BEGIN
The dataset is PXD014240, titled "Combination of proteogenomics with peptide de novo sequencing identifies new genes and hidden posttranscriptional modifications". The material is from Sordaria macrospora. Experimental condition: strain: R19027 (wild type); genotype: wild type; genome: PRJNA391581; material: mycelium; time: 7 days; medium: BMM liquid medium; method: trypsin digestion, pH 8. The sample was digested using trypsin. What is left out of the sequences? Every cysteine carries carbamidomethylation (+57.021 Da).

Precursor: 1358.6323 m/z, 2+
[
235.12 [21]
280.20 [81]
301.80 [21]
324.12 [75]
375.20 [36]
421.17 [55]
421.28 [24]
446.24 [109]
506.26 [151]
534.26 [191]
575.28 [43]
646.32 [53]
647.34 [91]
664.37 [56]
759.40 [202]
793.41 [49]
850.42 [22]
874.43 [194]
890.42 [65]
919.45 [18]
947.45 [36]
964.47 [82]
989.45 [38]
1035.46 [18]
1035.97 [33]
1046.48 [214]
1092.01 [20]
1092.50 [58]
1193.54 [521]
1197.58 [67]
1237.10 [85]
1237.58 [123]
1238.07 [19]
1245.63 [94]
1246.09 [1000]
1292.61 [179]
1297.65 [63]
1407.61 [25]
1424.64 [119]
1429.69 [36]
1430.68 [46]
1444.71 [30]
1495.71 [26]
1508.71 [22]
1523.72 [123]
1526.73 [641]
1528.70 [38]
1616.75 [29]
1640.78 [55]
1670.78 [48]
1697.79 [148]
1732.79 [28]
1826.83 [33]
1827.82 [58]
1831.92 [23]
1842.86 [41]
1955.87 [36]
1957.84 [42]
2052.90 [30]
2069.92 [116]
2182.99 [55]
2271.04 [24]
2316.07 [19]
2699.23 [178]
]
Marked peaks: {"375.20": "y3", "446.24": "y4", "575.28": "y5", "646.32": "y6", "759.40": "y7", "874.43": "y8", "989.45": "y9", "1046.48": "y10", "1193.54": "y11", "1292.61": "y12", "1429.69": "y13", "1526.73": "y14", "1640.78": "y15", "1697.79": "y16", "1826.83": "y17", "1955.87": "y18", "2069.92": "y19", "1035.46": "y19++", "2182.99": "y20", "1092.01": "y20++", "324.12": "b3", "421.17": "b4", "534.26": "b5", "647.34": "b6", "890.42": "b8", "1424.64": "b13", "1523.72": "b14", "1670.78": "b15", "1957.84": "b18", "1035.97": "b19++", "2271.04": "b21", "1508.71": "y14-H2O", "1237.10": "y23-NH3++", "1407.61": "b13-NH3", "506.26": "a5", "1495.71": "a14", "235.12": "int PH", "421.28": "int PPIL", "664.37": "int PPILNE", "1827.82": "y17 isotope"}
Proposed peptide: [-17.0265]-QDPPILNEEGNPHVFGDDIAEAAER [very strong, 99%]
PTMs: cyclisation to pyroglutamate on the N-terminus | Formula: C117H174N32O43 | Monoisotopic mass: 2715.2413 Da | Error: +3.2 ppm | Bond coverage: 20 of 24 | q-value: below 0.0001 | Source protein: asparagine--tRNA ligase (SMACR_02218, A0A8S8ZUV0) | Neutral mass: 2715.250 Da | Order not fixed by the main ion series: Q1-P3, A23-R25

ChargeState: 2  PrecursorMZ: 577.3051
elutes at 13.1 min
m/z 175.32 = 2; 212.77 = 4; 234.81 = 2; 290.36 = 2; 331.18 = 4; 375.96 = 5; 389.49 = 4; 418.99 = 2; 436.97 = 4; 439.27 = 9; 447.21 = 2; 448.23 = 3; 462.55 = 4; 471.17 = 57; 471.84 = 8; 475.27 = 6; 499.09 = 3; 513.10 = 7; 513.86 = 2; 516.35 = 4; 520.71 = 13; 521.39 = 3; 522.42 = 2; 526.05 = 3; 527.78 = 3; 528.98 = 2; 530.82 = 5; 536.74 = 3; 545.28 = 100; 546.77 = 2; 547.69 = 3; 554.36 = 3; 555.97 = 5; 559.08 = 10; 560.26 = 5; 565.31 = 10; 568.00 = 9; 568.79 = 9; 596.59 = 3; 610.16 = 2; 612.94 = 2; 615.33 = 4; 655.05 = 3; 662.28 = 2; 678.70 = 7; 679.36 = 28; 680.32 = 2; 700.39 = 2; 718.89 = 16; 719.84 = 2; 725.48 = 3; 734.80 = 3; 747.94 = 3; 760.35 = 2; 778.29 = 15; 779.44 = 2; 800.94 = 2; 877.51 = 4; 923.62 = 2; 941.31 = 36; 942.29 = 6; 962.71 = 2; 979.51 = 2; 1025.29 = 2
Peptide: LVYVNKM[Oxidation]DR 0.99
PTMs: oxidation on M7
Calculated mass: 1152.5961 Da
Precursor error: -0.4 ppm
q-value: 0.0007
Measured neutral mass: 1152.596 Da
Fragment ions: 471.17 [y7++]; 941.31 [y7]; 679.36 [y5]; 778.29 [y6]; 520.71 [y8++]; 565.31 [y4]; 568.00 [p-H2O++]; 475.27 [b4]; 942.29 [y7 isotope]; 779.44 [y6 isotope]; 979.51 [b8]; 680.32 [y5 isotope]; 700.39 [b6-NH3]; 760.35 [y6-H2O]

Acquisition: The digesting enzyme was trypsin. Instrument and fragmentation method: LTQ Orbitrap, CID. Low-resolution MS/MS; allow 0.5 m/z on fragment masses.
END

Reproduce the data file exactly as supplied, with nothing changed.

The dataset is PXD014240, titled "Combination of proteogenomics with peptide de novo sequencing identifies new genes and hidden posttranscriptional modifications". The material is from Sordaria macrospora. Experimental condition: strain: R19027 (wild type); genotype: wild type; genome: PRJNA391581; material: mycelium; time: 7 days; medium: BMM liquid medium; method: trypsin digestion, pH 8. The sample was digested using trypsin. What is left out of the sequences? Every cysteine carries carbamidomethylation (+57.021 Da).

Precursor: 1358.6323 m/z, 2+
[
235.12 [21]
280.20 [81]
301.80 [21]
324.12 [75]
375.20 [36]
421.17 [55]
421.28 [24]
446.24 [109]
506.26 [151]
534.26 [191]
575.28 [43]
646.32 [53]
647.34 [91]
664.37 [56]
759.40 [202]
793.41 [49]
850.42 [22]
874.43 [194]
890.42 [65]
919.45 [18]
947.45 [36]
964.47 [82]
989.45 [38]
1035.46 [18]
1035.97 [33]
1046.48 [214]
1092.01 [20]
1092.50 [58]
1193.54 [521]
1197.58 [67]
1237.10 [85]
1237.58 [123]
1238.07 [19]
1245.63 [94]
1246.09 [1000]
1292.61 [179]
1297.65 [63]
1407.61 [25]
1424.64 [119]
1429.69 [36]
1430.68 [46]
1444.71 [30]
1495.71 [26]
1508.71 [22]
1523.72 [123]
1526.73 [641]
1528.70 [38]
1616.75 [29]
1640.78 [55]
1670.78 [48]
1697.79 [148]
1732.79 [28]
1826.83 [33]
1827.82 [58]
1831.92 [23]
1842.86 [41]
1955.87 [36]
1957.84 [42]
2052.90 [30]
2069.92 [116]
2182.99 [55]
2271.04 [24]
2316.07 [19]
2699.23 [178]
]
Marked peaks: {"375.20": "y3", "446.24": "y4", "575.28": "y5", "646.32": "y6", "759.40": "y7", "874.43": "y8", "989.45": "y9", "1046.48": "y10", "1193.54": "y11", "1292.61": "y12", "1429.69": "y13", "1526.73": "y14", "1640.78": "y15", "1697.79": "y16", "1826.83": "y17", "1955.87": "y18", "2069.92": "y19", "1035.46": "y19++", "2182.99": "y20", "1092.01": "y20++", "324.12": "b3", "421.17": "b4", "534.26": "b5", "647.34": "b6", "890.42": "b8", "1424.64": "b13", "1523.72": "b14", "1670.78": "b15", "1957.84": "b18", "1035.97": "b19++", "2271.04": "b21", "1508.71": "y14-H2O", "1237.10": "y23-NH3++", "1407.61": "b13-NH3", "506.26": "a5", "1495.71": "a14", "235.12": "int PH", "421.28": "int PPIL", "664.37": "int PPILNE", "1827.82": "y17 isotope"}
Proposed peptide: [-17.0265]-QDPPILNEEGNPHVFGDDIAEAAER [very strong, 99%]
PTMs: cyclisation to pyroglutamate on the N-terminus | Formula: C117H174N32O43 | Monoisotopic mass: 2715.2413 Da | Error: +3.2 ppm | Bond coverage: 20 of 24 | q-value: below 0.0001 | Source protein: asparagine--tRNA ligase (SMACR_02218, A0A8S8ZUV0) | Neutral mass: 2715.250 Da | Order not fixed by the main ion series: Q1-P3, A23-R25

ChargeState: 2  PrecursorMZ: 577.3051
elutes at 13.1 min
m/z 175.32 = 2; 212.77 = 4; 234.81 = 2; 290.36 = 2; 331.18 = 4; 375.96 = 5; 389.49 = 4; 418.99 = 2; 436.97 = 4; 439.27 = 9; 447.21 = 2; 448.23 = 3; 462.55 = 4; 471.17 = 57; 471.84 = 8; 475.27 = 6; 499.09 = 3; 513.10 = 7; 513.86 = 2; 516.35 = 4; 520.71 = 13; 521.39 = 3; 522.42 = 2; 526.05 = 3; 527.78 = 3; 528.98 = 2; 530.82 = 5; 536.74 = 3; 545.28 = 100; 546.77 = 2; 547.69 = 3; 554.36 = 3; 555.97 = 5; 559.08 = 10; 560.26 = 5; 565.31 = 10; 568.00 = 9; 568.79 = 9; 596.59 = 3; 610.16 = 2; 612.94 = 2; 615.33 = 4; 655.05 = 3; 662.28 = 2; 678.70 = 7; 679.36 = 28; 680.32 = 2; 700.39 = 2; 718.89 = 16; 719.84 = 2; 725.48 = 3; 734.80 = 3; 747.94 = 3; 760.35 = 2; 778.29 = 15; 779.44 = 2; 800.94 = 2; 877.51 = 4; 923.62 = 2; 941.31 = 36; 942.29 = 6; 962.71 = 2; 979.51 = 2; 1025.29 = 2
Peptide: LVYVNKM[Oxidation]DR 0.99
PTMs: oxidation on M7
Calculated mass: 1152.5961 Da
Precursor error: -0.4 ppm
q-value: 0.0007
Measured neutral mass: 1152.596 Da
Fragment ions: 471.17 [y7++]; 941.31 [y7]; 679.36 [y5]; 778.29 [y6]; 520.71 [y8++]; 565.31 [y4]; 568.00 [p-H2O++]; 475.27 [b4]; 942.29 [y7 isotope]; 779.44 [y6 isotope]; 979.51 [b8]; 680.32 [y5 isotope]; 700.39 [b6-NH3]; 760.35 [y6-H2O]

Acquisition: The digesting enzyme was trypsin. Instrument and fragmentation method: LTQ Orbitrap, CID. Low-resolution MS/MS; allow 0.5 m/z on fragment masses.